The periinsular hemispherotomy must be considered an alternative in the therapeutic approach to stroke-induced pediatric refractory epilepsy. It is effective in controlling seizure activity. The authors believe the delay before hemispherotomy must be shortened in children with post-CVA refractory epilepsy.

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Woojin Joo, Philippe Mercier, Shiva Kheradmand, Peyman Shirani, Ahmed Sarhan, Samer K. Elbabaa, and Randall C. Edgell

This case report describes the use of the Micro Vascular Plug (MVP) system in a mural-type vein of Galen aneurysmal malformation, resulting in successful occlusion of the cerebrovascular fistula. This result was confirmed with immediate cessation in blood flow and 6-month follow-up angiography. The unique characteristics of the MVP provide potential advantages over current embolic techniques for occlusion of high-flow, fistulous, intracranial vessels such as those seen in the vein of Galen aneurysmal malformation, and may represent a valuable addition to the currently available options.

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Aurore Sellier, Nathan Beucler, Christophe Joubert, Nicolas Desse, and Arnaud Dagain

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Anne Pasco, Francine Thouveny, Xavier Papon, Jean-Yves Tanguy, Philippe Mercier, Christine Caron-Poitreau, and Denis Herbreteau

✓ The posterior inferior cerebellar artery (PICA) is known to be very variable, and some of its anatomical variations can explain ischemic complications that occur during endovascular treatment of aneurysms. The authors report two cases of anatomical variation of the PICA that they have called its double origin, one of which gave rise to an aneurysm.

The first patient was a 36-year-old man who presented with a subarachnoid hemorrhage related to the rupture of a PICA aneurysm. The aneurysm was treated by the endovascular route. Selective and superselective studies showed that the PICA origin was low on the fourth segment of the vertebral artery (VA). The aneurysm was located on an anastomosis between the PICA and a small upper arterial branch originating from the VA. Embolization was performed through the small branch with no problem, but a lateral medullary infarct followed, probably due to occlusion of the perforating vessels. The same anatomical variation was incidentally discovered in the second patient.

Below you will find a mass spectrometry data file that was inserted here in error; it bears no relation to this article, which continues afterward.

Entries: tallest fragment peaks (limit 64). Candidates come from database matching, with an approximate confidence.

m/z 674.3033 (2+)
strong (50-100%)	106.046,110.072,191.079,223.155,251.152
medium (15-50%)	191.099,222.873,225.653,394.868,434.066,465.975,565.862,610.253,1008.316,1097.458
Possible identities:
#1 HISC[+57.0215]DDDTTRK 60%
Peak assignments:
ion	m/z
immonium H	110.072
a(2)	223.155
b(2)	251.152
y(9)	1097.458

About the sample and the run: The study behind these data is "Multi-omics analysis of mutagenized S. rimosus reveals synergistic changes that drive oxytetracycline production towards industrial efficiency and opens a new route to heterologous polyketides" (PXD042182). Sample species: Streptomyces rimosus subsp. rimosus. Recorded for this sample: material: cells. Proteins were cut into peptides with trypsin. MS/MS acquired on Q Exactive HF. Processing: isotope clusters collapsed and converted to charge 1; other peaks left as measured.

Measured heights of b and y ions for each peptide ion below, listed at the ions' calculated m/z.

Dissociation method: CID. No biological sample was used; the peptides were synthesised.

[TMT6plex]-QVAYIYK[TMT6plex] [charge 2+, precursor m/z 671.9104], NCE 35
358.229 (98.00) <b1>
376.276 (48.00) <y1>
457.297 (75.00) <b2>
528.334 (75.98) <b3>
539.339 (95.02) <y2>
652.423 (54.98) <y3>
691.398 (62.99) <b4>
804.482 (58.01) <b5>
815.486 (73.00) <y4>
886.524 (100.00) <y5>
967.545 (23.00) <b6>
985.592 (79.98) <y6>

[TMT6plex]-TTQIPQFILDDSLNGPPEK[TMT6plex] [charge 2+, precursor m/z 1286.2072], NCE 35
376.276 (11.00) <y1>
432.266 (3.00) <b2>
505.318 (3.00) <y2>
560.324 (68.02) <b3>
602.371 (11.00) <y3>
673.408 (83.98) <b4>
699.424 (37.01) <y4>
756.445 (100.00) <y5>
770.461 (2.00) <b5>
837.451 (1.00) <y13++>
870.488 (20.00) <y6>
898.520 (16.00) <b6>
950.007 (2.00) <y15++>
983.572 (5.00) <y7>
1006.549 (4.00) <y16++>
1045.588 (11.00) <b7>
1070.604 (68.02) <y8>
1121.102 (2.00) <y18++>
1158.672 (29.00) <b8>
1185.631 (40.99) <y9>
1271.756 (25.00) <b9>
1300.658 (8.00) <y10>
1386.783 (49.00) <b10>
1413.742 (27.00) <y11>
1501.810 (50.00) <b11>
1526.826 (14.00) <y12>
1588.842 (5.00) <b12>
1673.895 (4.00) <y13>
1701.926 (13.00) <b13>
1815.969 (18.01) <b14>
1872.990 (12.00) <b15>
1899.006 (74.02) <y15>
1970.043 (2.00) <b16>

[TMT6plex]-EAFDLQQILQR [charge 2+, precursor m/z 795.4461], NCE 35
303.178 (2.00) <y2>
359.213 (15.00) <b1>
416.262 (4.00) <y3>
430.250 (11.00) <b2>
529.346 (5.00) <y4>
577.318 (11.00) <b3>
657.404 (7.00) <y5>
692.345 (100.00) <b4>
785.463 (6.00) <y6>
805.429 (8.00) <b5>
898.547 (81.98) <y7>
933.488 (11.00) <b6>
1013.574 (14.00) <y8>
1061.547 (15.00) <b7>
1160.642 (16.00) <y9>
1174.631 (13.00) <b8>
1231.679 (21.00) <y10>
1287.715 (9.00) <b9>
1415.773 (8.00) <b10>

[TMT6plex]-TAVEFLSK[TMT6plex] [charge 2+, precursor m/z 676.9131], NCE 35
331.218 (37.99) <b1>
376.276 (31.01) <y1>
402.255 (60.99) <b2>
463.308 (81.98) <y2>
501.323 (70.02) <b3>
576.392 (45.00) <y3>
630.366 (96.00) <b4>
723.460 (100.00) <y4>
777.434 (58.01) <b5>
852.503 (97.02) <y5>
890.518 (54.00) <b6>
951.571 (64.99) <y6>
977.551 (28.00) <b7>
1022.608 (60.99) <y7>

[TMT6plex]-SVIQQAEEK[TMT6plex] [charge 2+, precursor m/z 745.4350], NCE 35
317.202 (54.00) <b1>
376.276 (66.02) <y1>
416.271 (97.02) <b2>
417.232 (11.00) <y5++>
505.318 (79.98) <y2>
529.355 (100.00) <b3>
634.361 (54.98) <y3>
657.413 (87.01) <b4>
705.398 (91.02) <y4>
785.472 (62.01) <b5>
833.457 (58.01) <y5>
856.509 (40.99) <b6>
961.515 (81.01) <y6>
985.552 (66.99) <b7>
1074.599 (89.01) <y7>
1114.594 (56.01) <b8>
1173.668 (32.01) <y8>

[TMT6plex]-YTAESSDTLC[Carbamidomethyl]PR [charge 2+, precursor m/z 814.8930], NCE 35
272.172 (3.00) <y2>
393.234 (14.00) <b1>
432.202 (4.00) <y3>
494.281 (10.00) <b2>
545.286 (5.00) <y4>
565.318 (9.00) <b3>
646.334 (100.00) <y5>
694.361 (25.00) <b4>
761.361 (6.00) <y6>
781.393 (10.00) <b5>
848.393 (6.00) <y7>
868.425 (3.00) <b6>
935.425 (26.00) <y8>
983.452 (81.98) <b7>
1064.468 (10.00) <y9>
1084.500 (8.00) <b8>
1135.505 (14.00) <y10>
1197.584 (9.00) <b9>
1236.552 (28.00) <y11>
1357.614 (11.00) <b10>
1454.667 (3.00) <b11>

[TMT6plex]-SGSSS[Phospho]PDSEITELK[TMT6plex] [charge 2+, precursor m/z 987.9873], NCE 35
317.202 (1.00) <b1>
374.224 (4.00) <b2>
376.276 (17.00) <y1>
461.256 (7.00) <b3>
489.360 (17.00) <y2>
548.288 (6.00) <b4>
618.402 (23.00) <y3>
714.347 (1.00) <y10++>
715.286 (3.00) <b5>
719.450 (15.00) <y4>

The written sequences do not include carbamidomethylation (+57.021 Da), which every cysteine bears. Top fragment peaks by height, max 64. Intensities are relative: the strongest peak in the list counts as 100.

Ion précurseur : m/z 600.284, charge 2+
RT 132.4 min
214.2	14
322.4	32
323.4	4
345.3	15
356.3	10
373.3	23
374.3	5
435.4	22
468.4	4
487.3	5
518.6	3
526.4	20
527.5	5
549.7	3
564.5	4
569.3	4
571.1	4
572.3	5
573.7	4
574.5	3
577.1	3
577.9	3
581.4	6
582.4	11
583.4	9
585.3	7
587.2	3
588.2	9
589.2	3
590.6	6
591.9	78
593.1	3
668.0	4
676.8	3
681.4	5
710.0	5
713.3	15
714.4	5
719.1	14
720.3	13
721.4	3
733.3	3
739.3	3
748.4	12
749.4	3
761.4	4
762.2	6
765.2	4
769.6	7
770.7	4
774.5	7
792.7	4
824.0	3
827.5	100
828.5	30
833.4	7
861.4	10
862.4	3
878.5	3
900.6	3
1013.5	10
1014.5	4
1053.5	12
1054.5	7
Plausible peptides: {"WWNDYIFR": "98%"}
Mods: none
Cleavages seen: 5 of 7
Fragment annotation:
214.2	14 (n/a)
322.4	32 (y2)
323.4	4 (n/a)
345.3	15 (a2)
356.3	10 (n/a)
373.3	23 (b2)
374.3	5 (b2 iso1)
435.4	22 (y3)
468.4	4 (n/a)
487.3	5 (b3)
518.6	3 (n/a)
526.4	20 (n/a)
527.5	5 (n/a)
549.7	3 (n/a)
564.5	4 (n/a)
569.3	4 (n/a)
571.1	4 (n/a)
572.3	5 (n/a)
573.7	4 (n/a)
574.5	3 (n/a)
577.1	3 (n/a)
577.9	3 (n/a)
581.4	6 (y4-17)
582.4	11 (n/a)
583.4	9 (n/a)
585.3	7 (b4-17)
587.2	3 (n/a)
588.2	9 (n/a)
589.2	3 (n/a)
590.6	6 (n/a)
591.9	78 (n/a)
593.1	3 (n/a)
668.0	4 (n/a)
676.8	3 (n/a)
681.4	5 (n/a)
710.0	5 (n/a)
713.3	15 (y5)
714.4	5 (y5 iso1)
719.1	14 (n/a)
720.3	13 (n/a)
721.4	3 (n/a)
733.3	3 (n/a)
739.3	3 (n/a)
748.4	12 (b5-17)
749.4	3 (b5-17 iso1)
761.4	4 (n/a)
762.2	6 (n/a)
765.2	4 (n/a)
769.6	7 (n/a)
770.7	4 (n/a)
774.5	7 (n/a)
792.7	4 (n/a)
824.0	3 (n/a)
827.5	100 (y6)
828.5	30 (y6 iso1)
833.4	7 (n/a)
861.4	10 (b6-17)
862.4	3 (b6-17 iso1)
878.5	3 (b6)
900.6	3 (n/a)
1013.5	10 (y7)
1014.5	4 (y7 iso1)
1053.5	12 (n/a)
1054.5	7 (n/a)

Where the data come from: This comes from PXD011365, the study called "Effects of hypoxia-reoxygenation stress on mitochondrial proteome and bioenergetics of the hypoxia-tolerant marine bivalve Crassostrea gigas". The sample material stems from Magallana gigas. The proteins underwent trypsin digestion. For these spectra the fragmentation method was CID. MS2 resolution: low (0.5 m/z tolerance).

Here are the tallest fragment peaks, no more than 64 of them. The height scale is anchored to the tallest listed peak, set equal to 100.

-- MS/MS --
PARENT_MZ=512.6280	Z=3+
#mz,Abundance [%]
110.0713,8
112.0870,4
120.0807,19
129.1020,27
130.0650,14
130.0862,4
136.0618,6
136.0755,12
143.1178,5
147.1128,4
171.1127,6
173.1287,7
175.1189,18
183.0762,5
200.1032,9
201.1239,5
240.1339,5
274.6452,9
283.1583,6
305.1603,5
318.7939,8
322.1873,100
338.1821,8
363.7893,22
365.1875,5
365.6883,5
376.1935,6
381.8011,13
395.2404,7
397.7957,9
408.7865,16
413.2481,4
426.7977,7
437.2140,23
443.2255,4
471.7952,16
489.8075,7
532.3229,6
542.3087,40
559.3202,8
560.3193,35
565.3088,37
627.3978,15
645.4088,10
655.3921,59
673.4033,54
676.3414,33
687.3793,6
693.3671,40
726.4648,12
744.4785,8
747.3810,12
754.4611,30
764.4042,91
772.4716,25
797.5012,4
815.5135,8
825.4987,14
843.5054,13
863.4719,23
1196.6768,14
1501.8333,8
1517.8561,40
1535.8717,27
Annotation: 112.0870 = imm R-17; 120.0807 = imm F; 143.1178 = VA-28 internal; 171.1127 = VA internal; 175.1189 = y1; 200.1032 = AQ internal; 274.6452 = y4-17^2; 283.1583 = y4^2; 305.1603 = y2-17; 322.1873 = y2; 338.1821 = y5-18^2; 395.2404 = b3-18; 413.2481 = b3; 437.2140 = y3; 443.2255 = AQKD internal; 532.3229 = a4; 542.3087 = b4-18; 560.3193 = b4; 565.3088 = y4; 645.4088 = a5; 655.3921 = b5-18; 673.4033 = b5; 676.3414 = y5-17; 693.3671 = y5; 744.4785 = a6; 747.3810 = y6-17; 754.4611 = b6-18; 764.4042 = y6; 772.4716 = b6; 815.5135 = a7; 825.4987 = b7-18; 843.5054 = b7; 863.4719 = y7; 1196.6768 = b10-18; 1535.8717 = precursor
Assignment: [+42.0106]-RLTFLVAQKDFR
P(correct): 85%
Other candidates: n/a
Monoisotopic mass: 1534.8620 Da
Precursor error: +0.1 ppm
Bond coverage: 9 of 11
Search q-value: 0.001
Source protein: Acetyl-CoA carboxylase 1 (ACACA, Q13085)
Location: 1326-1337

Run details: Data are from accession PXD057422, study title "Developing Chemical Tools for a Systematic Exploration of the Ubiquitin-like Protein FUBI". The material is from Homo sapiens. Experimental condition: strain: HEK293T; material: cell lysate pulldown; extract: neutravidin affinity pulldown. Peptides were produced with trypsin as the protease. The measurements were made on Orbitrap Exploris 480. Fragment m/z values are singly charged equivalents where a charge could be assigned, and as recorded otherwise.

To the authors' knowledge, neither this anatomical variation of the PICA nor the aneurysm's topography have been previously described angiographically. This highlights the role of angiography in pretreatment evaluation of aneurysms especially when perforating vessels or small accessory branches that are poorly visualized on angiographic studies are concerned, as in the territory of the PICA. Anatomy is sometimes unpredictable, and the surgeon must be very careful when confronted with these variations because they are potentially dangerous for endovascular treatment.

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Georgios Alexopoulos, Nabiha Quadri, Maheen Khan, Henna Bazai, Carla Formoso Pico, Connor Fraser, Neha Kulkarni, Joanna Kemp, Jeroen Coppens, Richard Bucholz, and Philippe Mercier


Penetrating brain injury (PBI) is the most lethal of all firearm injuries, with reported survival rates of less than 20%. The projectile trajectory (PT) has been shown to impact mortality, but the significant lobar tracks have not been defined. The aim of this retrospective case-control study was to test for associations between distinct ballistic trajectories, missile types, and patient outcomes.


A total of 243 patients who presented with a PBI to the Saint Louis University emergency department from 2008 through 2019 were identified from the hospital registry. Conventional CT scans combined with 3D CT reconstructions and medical records were reviewed for each patient to identify distinct PTs.


A total of 65 ballistic lobar trajectories were identified. Multivariable regression models were used, and the results were compared with those in the literature. Penetrating and perforating types of PBI associated with bitemporal (t-statistic = −2.283, p = 0.023) or frontal-to-contralateral parietal (t-statistic = −2.311, p = 0.025) projectile paths were universally found to be fatal. In the group in which the Glasgow Coma Scale (GCS) score at presentation was lower than 8, a favorable penetrating missile trajectory was one that involved a single frontal lobe (adjusted OR 0.02 [95% CI 0.00–0.38], p = 0.022) or parietal lobe (adjusted OR 0.15 [95% CI 0.02–0.97], p = 0.048). Expanding or fragmenting types of projectiles carry higher mortality rates (OR 2.53 [95% CI 1.32–4.83], p < 0.001) than do nondeformable missiles. Patient age was not associated with worse outcomes when controlled by other significant predictive factors.


Patients with penetrating or perforating types of PBI associated with bitemporal or frontal-to-contralateral parietal PTs should be considered as potential donor candidates. Trauma patients with penetrating missile trajectories involving a single frontal or parietal lobe should be considered for early neurosurgical intervention, especially in the circumstances of a low GCS score (< 8). Surgeons should not base their decision-making solely on advanced patient age to defer further treatment. Patients with PBIs caused by nondeformable types of projectiles can survive multiple simultaneous intracranial missile trajectories.